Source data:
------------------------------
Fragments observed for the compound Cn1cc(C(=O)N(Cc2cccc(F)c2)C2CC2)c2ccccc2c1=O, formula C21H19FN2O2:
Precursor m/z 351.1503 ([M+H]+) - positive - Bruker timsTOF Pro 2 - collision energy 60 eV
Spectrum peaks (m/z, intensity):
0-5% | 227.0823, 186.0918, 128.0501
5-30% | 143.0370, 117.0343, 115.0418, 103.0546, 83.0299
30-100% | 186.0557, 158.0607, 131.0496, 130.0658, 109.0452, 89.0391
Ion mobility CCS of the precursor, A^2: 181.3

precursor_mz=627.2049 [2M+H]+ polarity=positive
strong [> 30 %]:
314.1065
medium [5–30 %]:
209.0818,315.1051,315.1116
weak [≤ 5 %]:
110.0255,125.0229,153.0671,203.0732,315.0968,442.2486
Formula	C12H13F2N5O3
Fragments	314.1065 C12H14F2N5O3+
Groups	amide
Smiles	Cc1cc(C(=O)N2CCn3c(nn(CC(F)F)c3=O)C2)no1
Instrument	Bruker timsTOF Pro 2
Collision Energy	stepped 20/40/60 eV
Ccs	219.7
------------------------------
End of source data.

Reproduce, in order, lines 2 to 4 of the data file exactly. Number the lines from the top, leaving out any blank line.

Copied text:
Precursor m/z 351.1503 ([M+H]+) - positive - Bruker timsTOF Pro 2 - collision energy 60 eV
Spectrum peaks (m/z, intensity):
0-5% | 227.0823, 186.0918, 128.0501